Well it wouldn’t be an unpaid internship in the 2014 if the bosses upstairs didn’t have me doing a listicle, so I’m proud to present to you a new feature: The Savage Minds Rundown. Every week, I’ll be bringing you an informative list of items that I think you should be paying attention to, if you want to impress your colleagues. This week, I bring you the top 11 big thinkers that you, as an anthropologist, should be reading right now.
You won’t believe who’s on this list. Number seven nearly stopped my heart! Without further ado:
1. David Brooks has cracked the culture of poverty.
2. Amy Chua is practically the MacArthur Genius of figuring out why some races are better than others.
3. Nicholas Kristof has a clear line-of-sight over academia and professors, and has time and again made genius prescriptions for the betterment of our careers.
4. Elaine Morgan is doing groundbreaking work in human evolution that finally explains why my fingers wrinkle when I take long baths.
5. Nicholas Wade offers us a unique and timely 21st century perspective of the role that genetics plays in human biocultural diversity.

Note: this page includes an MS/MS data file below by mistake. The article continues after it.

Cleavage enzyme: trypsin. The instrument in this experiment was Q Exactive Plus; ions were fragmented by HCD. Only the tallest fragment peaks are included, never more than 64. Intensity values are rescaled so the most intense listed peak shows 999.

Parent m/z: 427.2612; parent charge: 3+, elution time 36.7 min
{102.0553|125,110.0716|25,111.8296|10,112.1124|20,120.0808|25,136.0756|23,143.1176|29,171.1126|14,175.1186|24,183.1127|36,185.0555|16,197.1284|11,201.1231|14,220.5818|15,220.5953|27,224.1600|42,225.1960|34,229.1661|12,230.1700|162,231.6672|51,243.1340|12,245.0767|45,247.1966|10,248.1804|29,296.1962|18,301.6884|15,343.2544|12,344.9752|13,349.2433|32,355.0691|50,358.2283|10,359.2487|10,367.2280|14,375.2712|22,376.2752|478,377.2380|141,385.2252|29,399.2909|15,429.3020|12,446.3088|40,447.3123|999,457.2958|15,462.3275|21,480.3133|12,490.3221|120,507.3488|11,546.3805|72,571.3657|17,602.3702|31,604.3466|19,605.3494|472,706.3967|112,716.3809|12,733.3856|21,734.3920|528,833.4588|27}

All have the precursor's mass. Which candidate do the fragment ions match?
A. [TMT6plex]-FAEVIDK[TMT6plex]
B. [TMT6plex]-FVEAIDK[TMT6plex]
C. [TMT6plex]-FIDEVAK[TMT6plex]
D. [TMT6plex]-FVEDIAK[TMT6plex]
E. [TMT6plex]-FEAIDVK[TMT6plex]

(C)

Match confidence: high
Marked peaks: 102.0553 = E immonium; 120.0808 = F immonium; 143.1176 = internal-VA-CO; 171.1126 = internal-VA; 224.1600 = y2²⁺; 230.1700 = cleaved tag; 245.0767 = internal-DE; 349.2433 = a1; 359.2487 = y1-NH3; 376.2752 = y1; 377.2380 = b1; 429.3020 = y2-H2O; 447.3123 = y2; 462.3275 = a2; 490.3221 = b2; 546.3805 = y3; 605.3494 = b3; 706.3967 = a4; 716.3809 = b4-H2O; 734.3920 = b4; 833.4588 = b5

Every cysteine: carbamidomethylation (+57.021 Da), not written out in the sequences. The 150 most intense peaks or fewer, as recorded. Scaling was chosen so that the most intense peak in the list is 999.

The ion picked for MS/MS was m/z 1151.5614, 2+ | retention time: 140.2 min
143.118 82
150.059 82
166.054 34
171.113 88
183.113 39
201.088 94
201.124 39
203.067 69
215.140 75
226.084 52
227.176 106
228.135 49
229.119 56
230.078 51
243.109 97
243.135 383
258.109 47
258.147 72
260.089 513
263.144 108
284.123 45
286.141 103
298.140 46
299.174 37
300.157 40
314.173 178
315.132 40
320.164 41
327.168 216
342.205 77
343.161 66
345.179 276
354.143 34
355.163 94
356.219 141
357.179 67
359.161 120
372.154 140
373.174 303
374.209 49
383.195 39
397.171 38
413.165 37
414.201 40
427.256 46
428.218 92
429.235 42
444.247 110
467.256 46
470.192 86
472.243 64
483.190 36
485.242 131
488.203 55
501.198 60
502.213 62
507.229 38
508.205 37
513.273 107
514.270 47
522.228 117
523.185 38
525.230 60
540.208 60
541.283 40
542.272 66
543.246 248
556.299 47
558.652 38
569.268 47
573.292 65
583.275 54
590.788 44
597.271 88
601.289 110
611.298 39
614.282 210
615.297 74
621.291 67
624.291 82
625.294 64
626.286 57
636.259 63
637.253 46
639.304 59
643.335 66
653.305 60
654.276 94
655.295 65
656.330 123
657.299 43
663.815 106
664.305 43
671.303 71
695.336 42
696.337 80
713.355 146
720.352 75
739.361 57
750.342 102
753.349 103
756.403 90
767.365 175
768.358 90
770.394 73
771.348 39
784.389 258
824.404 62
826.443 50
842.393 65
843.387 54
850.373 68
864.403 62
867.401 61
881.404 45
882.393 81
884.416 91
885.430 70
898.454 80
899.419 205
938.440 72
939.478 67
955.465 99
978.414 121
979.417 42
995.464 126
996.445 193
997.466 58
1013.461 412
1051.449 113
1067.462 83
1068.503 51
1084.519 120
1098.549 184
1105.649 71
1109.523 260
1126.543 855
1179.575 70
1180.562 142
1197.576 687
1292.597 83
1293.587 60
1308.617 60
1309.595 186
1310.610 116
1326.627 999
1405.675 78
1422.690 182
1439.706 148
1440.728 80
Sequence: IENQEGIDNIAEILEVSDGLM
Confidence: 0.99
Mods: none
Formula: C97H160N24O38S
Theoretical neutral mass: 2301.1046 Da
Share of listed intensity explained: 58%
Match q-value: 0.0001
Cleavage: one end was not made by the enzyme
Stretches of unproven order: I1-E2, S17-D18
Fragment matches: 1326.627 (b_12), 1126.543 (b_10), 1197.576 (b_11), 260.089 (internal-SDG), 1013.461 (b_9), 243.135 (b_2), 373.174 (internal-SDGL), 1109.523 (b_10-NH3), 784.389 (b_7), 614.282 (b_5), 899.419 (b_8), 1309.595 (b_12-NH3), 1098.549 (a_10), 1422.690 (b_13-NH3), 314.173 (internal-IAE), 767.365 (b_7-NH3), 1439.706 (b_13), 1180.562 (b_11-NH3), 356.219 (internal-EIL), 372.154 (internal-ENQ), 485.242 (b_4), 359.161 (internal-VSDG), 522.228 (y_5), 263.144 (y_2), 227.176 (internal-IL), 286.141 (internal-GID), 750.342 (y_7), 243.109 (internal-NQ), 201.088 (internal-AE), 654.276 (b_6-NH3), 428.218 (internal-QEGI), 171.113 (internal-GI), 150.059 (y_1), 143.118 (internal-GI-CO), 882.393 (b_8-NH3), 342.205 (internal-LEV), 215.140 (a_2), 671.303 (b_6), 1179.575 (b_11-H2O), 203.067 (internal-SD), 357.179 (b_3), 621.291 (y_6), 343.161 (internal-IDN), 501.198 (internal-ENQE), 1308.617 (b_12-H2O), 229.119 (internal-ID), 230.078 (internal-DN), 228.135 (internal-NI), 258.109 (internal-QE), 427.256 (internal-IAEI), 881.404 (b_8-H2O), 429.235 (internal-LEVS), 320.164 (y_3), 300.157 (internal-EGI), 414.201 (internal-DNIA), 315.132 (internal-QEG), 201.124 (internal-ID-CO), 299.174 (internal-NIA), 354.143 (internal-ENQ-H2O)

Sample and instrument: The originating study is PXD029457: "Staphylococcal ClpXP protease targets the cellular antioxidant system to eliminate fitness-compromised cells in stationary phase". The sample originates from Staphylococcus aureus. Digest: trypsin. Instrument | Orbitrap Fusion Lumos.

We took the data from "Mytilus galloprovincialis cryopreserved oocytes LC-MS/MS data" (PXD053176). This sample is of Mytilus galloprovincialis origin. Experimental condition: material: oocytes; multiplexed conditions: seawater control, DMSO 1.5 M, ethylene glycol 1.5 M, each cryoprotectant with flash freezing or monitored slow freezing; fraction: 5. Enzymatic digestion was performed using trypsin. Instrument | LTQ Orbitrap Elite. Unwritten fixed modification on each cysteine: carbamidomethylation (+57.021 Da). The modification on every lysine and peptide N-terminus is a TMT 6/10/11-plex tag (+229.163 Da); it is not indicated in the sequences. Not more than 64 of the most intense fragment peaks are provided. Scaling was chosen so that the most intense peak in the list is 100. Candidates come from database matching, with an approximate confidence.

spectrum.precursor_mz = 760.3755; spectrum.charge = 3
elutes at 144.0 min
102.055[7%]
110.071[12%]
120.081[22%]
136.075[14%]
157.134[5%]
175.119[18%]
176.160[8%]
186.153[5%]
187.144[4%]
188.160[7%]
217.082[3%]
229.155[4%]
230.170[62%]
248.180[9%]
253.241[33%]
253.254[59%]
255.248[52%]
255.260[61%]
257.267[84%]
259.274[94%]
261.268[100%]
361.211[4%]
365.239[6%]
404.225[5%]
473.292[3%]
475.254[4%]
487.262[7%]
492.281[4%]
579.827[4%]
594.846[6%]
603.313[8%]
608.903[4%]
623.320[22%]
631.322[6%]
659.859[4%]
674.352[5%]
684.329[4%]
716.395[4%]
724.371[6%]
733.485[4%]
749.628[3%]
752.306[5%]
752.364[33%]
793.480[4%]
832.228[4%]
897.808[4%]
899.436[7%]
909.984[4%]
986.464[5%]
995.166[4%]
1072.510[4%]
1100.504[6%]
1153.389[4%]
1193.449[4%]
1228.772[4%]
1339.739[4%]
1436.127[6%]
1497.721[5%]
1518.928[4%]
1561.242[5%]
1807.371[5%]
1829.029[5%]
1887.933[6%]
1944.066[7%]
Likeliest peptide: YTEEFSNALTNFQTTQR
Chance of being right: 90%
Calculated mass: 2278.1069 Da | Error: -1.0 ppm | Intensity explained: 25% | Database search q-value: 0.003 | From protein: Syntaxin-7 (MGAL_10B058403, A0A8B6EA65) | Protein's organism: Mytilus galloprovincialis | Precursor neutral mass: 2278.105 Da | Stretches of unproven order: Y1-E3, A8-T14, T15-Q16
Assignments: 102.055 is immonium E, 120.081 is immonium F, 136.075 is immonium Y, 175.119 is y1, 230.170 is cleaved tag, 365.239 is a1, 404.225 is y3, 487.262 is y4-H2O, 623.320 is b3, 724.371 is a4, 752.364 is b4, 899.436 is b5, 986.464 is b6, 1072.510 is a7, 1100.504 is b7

6. Richard Dawkins has this cool new idea called “memes” in which he supposes that cultural practices behave like genes.
7. Jared Diamond has time traveled all the way to Papua New Guinea to see how our ancestors lived.
8. Steven Pinker is the authority on determining the behavior of human ancestors by how Americans behave.
9. Thomas Friedman is a leading authority on Islamic history and thought.
10. Paul Ryan doesn’t have a degree in social science, but he has somehow figured out why black people are poor without relying on theoretical frameworks like structural racism.
11. Ted Cruz is a fountain of knowledge and insight on women’s bodies, sexuality, and gender studies and uses that wisdom for the good of his constituents.
(Edit 04.01.2014 @ 09:01EST: I’ve added some links to each person’s monumental achievements on behalf of anthropology.)